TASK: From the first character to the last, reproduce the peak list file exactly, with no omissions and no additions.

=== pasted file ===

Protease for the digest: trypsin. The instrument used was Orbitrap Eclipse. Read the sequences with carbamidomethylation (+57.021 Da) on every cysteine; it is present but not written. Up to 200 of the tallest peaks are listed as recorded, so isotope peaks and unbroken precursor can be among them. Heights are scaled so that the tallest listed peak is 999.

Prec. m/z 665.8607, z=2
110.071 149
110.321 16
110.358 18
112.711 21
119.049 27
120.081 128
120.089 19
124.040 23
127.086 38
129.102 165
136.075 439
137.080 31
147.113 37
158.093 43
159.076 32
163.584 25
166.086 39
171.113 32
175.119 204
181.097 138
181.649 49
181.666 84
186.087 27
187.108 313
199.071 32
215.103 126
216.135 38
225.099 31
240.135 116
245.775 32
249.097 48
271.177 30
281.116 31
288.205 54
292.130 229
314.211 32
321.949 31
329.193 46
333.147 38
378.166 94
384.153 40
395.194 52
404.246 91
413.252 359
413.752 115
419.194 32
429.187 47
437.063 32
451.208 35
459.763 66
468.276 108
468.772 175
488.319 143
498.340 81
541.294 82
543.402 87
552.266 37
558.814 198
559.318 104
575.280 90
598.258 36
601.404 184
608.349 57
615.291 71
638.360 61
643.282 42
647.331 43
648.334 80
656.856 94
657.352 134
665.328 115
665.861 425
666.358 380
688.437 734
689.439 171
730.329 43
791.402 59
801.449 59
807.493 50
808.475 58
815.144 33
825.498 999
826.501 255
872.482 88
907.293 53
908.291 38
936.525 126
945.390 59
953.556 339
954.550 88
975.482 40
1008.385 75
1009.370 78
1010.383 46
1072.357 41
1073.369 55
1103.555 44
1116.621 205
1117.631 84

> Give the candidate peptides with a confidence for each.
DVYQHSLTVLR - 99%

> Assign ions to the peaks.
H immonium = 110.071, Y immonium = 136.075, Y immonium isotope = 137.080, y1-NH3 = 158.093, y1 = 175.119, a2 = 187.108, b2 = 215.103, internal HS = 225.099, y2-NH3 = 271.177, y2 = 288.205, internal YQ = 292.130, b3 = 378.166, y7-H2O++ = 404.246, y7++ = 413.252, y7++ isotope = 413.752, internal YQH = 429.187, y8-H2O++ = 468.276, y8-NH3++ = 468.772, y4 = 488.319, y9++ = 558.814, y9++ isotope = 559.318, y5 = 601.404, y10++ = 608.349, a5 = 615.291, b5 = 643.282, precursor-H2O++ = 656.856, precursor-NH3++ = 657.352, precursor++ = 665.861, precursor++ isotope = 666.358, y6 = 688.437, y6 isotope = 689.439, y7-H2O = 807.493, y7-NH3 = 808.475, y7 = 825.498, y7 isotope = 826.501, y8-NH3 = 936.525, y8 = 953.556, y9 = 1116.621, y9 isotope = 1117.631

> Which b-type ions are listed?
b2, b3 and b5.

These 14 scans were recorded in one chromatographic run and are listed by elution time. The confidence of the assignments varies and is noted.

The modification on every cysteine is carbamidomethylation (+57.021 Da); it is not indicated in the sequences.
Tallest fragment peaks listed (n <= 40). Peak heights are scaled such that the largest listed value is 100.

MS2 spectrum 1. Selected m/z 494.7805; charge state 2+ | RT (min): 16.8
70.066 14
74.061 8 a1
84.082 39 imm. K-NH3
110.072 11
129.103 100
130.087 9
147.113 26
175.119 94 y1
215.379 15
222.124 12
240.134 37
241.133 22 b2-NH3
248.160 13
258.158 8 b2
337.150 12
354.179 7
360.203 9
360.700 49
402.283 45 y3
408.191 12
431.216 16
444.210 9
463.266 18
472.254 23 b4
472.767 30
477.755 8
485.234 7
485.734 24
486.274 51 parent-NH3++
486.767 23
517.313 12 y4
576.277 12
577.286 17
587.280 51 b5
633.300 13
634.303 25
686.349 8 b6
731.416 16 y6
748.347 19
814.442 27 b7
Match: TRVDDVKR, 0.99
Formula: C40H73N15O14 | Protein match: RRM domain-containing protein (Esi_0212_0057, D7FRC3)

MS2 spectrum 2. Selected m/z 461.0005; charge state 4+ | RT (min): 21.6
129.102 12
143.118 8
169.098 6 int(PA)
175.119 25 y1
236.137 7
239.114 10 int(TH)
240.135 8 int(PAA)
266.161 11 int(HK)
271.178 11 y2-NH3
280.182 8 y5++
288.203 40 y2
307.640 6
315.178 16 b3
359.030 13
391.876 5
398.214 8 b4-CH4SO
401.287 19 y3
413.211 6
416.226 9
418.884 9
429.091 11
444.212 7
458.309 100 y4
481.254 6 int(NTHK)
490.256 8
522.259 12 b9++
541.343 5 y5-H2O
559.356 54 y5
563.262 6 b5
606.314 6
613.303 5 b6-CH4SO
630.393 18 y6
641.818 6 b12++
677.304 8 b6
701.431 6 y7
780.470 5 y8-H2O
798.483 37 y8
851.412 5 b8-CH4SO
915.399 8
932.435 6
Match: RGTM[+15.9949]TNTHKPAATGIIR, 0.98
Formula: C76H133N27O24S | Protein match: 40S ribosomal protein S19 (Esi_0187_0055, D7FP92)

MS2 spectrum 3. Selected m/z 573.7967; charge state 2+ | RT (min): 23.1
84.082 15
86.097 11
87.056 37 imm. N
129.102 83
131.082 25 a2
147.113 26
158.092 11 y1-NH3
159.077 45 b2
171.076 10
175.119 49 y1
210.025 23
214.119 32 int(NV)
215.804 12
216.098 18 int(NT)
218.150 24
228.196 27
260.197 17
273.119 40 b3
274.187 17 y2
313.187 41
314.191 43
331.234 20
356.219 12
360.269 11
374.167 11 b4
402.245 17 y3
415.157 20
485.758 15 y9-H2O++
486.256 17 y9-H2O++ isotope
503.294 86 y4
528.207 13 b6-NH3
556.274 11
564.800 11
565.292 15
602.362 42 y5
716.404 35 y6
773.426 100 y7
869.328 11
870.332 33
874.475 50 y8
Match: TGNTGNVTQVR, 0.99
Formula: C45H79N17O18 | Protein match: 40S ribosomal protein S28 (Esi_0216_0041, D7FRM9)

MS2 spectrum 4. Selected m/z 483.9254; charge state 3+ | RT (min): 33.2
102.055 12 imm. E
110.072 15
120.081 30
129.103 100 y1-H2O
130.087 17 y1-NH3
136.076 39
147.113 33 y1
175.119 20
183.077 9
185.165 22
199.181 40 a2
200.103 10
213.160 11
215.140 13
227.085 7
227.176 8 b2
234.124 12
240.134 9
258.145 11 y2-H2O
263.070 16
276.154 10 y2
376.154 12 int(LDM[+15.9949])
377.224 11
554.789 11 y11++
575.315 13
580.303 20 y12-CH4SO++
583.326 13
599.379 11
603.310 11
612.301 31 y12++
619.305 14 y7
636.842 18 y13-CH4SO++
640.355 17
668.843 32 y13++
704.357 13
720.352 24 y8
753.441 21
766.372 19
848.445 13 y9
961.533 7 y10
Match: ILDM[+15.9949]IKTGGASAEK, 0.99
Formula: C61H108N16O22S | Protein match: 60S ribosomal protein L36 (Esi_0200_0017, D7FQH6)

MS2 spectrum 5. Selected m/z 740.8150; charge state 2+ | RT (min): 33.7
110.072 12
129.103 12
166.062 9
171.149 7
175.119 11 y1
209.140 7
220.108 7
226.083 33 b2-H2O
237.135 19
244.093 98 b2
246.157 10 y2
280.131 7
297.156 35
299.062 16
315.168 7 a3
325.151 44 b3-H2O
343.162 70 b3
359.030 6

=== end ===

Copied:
Protease for the digest: trypsin. The instrument used was Orbitrap Eclipse. Read the sequences with carbamidomethylation (+57.021 Da) on every cysteine; it is present but not written. Up to 200 of the tallest peaks are listed as recorded, so isotope peaks and unbroken precursor can be among them. Heights are scaled so that the tallest listed peak is 999.

Prec. m/z 665.8607, z=2
110.071 149
110.321 16
110.358 18
112.711 21
119.049 27
120.081 128
120.089 19
124.040 23
127.086 38
129.102 165
136.075 439
137.080 31
147.113 37
158.093 43
159.076 32
163.584 25
166.086 39
171.113 32
175.119 204
181.097 138
181.649 49
181.666 84
186.087 27
187.108 313
199.071 32
215.103 126
216.135 38
225.099 31
240.135 116
245.775 32
249.097 48
271.177 30
281.116 31
288.205 54
292.130 229
314.211 32
321.949 31
329.193 46
333.147 38
378.166 94
384.153 40
395.194 52
404.246 91
413.252 359
413.752 115
419.194 32
429.187 47
437.063 32
451.208 35
459.763 66
468.276 108
468.772 175
488.319 143
498.340 81
541.294 82
543.402 87
552.266 37
558.814 198
559.318 104
575.280 90
598.258 36
601.404 184
608.349 57
615.291 71
638.360 61
643.282 42
647.331 43
648.334 80
656.856 94
657.352 134
665.328 115
665.861 425
666.358 380
688.437 734
689.439 171
730.329 43
791.402 59
801.449 59
807.493 50
808.475 58
815.144 33
825.498 999
826.501 255
872.482 88
907.293 53
908.291 38
936.525 126
945.390 59
953.556 339
954.550 88
975.482 40
1008.385 75
1009.370 78
1010.383 46
1072.357 41
1073.369 55
1103.555 44
1116.621 205
1117.631 84

> Give the candidate peptides with a confidence for each.
DVYQHSLTVLR - 99%

> Assign ions to the peaks.
H immonium = 110.071, Y immonium = 136.075, Y immonium isotope = 137.080, y1-NH3 = 158.093, y1 = 175.119, a2 = 187.108, b2 = 215.103, internal HS = 225.099, y2-NH3 = 271.177, y2 = 288.205, internal YQ = 292.130, b3 = 378.166, y7-H2O++ = 404.246, y7++ = 413.252, y7++ isotope = 413.752, internal YQH = 429.187, y8-H2O++ = 468.276, y8-NH3++ = 468.772, y4 = 488.319, y9++ = 558.814, y9++ isotope = 559.318, y5 = 601.404, y10++ = 608.349, a5 = 615.291, b5 = 643.282, precursor-H2O++ = 656.856, precursor-NH3++ = 657.352, precursor++ = 665.861, precursor++ isotope = 666.358, y6 = 688.437, y6 isotope = 689.439, y7-H2O = 807.493, y7-NH3 = 808.475, y7 = 825.498, y7 isotope = 826.501, y8-NH3 = 936.525, y8 = 953.556, y9 = 1116.621, y9 isotope = 1117.631

> Which b-type ions are listed?
b2, b3 and b5.

These 14 scans were recorded in one chromatographic run and are listed by elution time. The confidence of the assignments varies and is noted.

The modification on every cysteine is carbamidomethylation (+57.021 Da); it is not indicated in the sequences.
Tallest fragment peaks listed (n <= 40). Peak heights are scaled such that the largest listed value is 100.

MS2 spectrum 1. Selected m/z 494.7805; charge state 2+ | RT (min): 16.8
70.066 14
74.061 8 a1
84.082 39 imm. K-NH3
110.072 11
129.103 100
130.087 9
147.113 26
175.119 94 y1
215.379 15
222.124 12
240.134 37
241.133 22 b2-NH3
248.160 13
258.158 8 b2
337.150 12
354.179 7
360.203 9
360.700 49
402.283 45 y3
408.191 12
431.216 16
444.210 9
463.266 18
472.254 23 b4
472.767 30
477.755 8
485.234 7
485.734 24
486.274 51 parent-NH3++
486.767 23
517.313 12 y4
576.277 12
577.286 17
587.280 51 b5
633.300 13
634.303 25
686.349 8 b6
731.416 16 y6
748.347 19
814.442 27 b7
Match: TRVDDVKR, 0.99
Formula: C40H73N15O14 | Protein match: RRM domain-containing protein (Esi_0212_0057, D7FRC3)

MS2 spectrum 2. Selected m/z 461.0005; charge state 4+ | RT (min): 21.6
129.102 12
143.118 8
169.098 6 int(PA)
175.119 25 y1
236.137 7
239.114 10 int(TH)
240.135 8 int(PAA)
266.161 11 int(HK)
271.178 11 y2-NH3
280.182 8 y5++
288.203 40 y2
307.640 6
315.178 16 b3
359.030 13
391.876 5
398.214 8 b4-CH4SO
401.287 19 y3
413.211 6
416.226 9
418.884 9
429.091 11
444.212 7
458.309 100 y4
481.254 6 int(NTHK)
490.256 8
522.259 12 b9++
541.343 5 y5-H2O
559.356 54 y5
563.262 6 b5
606.314 6
613.303 5 b6-CH4SO
630.393 18 y6
641.818 6 b12++
677.304 8 b6
701.431 6 y7
780.470 5 y8-H2O
798.483 37 y8
851.412 5 b8-CH4SO
915.399 8
932.435 6
Match: RGTM[+15.9949]TNTHKPAATGIIR, 0.98
Formula: C76H133N27O24S | Protein match: 40S ribosomal protein S19 (Esi_0187_0055, D7FP92)

MS2 spectrum 3. Selected m/z 573.7967; charge state 2+ | RT (min): 23.1
84.082 15
86.097 11
87.056 37 imm. N
129.102 83
131.082 25 a2
147.113 26
158.092 11 y1-NH3
159.077 45 b2
171.076 10
175.119 49 y1
210.025 23
214.119 32 int(NV)
215.804 12
216.098 18 int(NT)
218.150 24
228.196 27
260.197 17
273.119 40 b3
274.187 17 y2
313.187 41
314.191 43
331.234 20
356.219 12
360.269 11
374.167 11 b4
402.245 17 y3
415.157 20
485.758 15 y9-H2O++
486.256 17 y9-H2O++ isotope
503.294 86 y4
528.207 13 b6-NH3
556.274 11
564.800 11
565.292 15
602.362 42 y5
716.404 35 y6
773.426 100 y7
869.328 11
870.332 33
874.475 50 y8
Match: TGNTGNVTQVR, 0.99
Formula: C45H79N17O18 | Protein match: 40S ribosomal protein S28 (Esi_0216_0041, D7FRM9)

MS2 spectrum 4. Selected m/z 483.9254; charge state 3+ | RT (min): 33.2
102.055 12 imm. E
110.072 15
120.081 30
129.103 100 y1-H2O
130.087 17 y1-NH3
136.076 39
147.113 33 y1
175.119 20
183.077 9
185.165 22
199.181 40 a2
200.103 10
213.160 11
215.140 13
227.085 7
227.176 8 b2
234.124 12
240.134 9
258.145 11 y2-H2O
263.070 16
276.154 10 y2
376.154 12 int(LDM[+15.9949])
377.224 11
554.789 11 y11++
575.315 13
580.303 20 y12-CH4SO++
583.326 13
599.379 11
603.310 11
612.301 31 y12++
619.305 14 y7
636.842 18 y13-CH4SO++
640.355 17
668.843 32 y13++
704.357 13
720.352 24 y8
753.441 21
766.372 19
848.445 13 y9
961.533 7 y10
Match: ILDM[+15.9949]IKTGGASAEK, 0.99
Formula: C61H108N16O22S | Protein match: 60S ribosomal protein L36 (Esi_0200_0017, D7FQH6)

MS2 spectrum 5. Selected m/z 740.8150; charge state 2+ | RT (min): 33.7
110.072 12
129.103 12
166.062 9
171.149 7
175.119 11 y1
209.140 7
220.108 7
226.083 33 b2-H2O
237.135 19
244.093 98 b2
246.157 10 y2
280.131 7
297.156 35
299.062 16
315.168 7 a3
325.151 44 b3-H2O
343.162 70 b3
359.030 6